Education Trends

Informal Learning: Facing the Inevitable and Seizing the Advantage

November 21, 2013
Image credit: iStockphoto

Reading recently through Edutopia's resources on informal learning, I found the distinction between formal and informal learning resonating more strongly now than ever.

For a classroom teacher, this difference is an important distinction. Formal learning happens through strategically planned learning experiences -- often direct instruction from teachers. Teacher and school improvement is driven by the notion of improving teaching and schools, which is kind of a circular argument. At best, we'll get better teaching and schools.

Informal learning is the kind of stuff that happens when we let go -- and is thus impossible to control and prescribe.

Experiential learning and constructivism, among other ways of thinking about how students learn, hold that learning is not only available outside the confines of the iconic teacher-student relationship, but is perhaps most powerful there as well. There is nothing (that isn't removable) within the walls of a typical school that makes deep thinking and enduring inquiry impossible, so certainly it's possible that extraordinary learning can happen there. But often, in spite of Herculean effort by teachers and administrators, it does not.

Which is strange, don't you think?

Project-Based Learning as Informal Learning Writ Large

Project-based learning is another "wayward" way to think about how learning happens -- not "doing projects," but learning through the process of project design and management. PBL also works as a vehicle for the planning and learning process itself. Within PBL, the Maker movement, mobile learning and game-based learning (among other trends) are all possible.

In fact, even self-directed learning can occur through the natural skeleton PBL provides. Sociologist Seymour Papert, a perhaps less charismatic precursor to Ken Robinson in terms of editorializing about education, held that that schools were not only screwed together all wrong, but that they were in danger of making themselves obsolete:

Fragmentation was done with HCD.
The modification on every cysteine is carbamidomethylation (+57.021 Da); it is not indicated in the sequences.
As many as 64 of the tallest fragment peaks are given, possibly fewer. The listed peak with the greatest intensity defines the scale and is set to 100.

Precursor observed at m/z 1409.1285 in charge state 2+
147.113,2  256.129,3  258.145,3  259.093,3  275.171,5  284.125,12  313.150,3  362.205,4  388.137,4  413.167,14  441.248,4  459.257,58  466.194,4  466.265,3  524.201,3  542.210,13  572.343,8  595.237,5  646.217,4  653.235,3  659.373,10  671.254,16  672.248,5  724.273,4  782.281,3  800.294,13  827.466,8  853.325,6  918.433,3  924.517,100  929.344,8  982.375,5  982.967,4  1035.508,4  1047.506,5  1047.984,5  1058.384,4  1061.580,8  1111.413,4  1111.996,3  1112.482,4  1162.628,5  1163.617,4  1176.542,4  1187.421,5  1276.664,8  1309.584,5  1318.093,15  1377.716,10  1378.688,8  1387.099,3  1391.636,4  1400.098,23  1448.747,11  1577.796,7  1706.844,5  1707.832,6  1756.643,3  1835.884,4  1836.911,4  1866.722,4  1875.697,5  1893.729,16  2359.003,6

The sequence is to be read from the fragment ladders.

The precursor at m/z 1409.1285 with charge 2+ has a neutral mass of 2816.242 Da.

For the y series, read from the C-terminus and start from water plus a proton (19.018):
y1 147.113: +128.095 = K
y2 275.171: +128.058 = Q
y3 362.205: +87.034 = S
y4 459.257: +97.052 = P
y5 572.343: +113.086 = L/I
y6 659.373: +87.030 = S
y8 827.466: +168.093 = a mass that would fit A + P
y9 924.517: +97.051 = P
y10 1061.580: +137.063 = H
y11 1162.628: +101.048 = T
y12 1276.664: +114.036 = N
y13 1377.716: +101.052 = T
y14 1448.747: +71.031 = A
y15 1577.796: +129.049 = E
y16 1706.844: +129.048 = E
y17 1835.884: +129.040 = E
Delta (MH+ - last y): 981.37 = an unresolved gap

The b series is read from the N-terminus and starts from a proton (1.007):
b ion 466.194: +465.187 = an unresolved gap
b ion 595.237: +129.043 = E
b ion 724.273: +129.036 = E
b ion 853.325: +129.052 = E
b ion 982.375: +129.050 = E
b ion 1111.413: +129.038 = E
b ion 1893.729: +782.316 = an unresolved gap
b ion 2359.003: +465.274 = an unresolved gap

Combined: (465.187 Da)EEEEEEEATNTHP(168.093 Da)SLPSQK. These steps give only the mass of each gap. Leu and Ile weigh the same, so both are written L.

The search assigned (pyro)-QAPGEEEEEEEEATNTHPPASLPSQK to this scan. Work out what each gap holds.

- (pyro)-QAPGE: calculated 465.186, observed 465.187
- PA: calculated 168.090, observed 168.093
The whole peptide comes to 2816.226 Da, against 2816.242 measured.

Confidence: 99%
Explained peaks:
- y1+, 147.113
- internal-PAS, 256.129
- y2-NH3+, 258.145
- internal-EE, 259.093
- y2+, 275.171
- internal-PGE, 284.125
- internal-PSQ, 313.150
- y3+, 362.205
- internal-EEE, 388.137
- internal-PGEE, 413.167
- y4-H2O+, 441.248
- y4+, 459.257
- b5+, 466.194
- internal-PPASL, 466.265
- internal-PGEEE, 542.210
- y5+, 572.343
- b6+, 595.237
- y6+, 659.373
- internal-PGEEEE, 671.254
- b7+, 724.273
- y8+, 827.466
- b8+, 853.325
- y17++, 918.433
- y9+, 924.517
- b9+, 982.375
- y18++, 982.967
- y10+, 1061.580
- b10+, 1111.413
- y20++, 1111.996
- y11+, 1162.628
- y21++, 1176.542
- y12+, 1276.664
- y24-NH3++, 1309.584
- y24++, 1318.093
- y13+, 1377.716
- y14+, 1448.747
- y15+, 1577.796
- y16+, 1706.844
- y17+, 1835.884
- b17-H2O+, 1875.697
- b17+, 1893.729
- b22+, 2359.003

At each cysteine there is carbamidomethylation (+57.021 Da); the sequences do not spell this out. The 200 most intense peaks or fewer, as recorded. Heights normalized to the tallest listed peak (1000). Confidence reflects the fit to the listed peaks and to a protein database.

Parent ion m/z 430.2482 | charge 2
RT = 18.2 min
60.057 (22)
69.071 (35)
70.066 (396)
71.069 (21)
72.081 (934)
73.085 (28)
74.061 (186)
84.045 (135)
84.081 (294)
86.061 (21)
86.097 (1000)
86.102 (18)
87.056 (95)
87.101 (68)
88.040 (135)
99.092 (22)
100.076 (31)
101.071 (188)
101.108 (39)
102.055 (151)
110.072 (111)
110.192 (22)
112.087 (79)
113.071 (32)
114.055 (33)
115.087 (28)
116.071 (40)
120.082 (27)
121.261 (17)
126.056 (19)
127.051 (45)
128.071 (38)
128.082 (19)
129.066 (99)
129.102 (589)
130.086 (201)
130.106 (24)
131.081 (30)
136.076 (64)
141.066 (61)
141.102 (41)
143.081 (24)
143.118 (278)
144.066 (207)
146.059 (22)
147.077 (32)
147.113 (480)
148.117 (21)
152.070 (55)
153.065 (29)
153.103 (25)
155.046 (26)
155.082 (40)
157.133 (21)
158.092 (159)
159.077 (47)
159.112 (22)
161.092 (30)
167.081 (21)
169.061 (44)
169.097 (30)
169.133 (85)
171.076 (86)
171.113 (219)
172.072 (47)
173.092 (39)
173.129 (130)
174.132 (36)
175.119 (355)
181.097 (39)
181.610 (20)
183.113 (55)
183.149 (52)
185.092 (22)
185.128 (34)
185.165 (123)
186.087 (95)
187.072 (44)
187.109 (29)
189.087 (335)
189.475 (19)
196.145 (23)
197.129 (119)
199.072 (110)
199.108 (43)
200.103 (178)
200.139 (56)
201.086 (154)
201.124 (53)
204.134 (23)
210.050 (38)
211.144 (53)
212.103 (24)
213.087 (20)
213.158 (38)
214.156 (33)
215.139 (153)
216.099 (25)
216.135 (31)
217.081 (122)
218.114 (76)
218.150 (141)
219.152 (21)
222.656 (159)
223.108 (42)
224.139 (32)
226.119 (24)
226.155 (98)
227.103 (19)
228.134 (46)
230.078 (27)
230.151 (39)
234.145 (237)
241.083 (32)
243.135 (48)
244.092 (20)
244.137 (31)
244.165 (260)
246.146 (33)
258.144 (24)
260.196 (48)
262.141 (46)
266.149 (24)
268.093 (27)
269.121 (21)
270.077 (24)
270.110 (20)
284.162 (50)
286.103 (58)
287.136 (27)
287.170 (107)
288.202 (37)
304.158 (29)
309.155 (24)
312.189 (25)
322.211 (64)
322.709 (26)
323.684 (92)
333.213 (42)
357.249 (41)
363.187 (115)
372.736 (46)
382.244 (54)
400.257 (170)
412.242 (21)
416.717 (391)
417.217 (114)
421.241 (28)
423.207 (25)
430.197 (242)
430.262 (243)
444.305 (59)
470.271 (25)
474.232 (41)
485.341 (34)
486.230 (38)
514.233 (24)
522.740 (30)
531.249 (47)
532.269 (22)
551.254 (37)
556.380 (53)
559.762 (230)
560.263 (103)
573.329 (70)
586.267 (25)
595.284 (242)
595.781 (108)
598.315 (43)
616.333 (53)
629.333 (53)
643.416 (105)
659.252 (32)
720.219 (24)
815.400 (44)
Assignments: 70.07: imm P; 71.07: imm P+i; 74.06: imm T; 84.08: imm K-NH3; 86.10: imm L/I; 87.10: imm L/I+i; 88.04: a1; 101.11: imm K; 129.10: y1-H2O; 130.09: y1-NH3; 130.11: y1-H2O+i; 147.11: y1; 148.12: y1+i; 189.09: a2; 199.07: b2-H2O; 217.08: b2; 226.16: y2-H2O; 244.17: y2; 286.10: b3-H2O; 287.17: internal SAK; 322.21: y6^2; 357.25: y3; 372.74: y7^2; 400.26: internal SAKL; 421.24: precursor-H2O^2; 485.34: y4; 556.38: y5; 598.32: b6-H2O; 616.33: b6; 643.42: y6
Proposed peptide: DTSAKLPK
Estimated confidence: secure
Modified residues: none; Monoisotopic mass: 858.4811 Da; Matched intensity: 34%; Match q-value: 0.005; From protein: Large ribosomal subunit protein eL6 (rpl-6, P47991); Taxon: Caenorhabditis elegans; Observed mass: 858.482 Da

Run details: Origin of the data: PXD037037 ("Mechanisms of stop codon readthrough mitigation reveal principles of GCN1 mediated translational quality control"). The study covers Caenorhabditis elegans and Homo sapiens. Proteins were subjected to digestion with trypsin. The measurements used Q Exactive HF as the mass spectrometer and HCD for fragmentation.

Occupy Education?

While there has been no Occupy Education movement in classrooms, the revolt has been more subversive, in the form of disengaged learners who can't or choose not to sustain lasting academic curiosity. That's the kind of curiosity that compels a student to sit with a text, to "roll around in it" (as Sam Anderson described), to ask the right question at the right time for the right reason, to transfer understanding on his or her own, without prompting, or to solve authentic challenges in pursuit of personal and social change.

But perhaps there is hope in informal learning when we see it as the natural departure from pure academia through the rise of countless learning trends crowding the landscape of 21st century learning -- trends that make textbooks look silly, make teachers seem longwinded, and make schools look positively sedentary.

Forbes columnist Jessica Hagy recently explained it better than I can:

As educators, we can no longer afford to resist the cultural and technological trends that have already fully disrupted how we access information, connect with one another, and publish the events of our lives. But that's the easy part. The challenge? Insisting that public education, as a system, formally recognize and honor -- on equal terms -- these "lesser" forms of learning. Forms that surrender control, value the role of play, decenter schools and programs, and really, truly teach students how to think for themselves.

And then embrace the struggle and disruption that kind of thinking invites.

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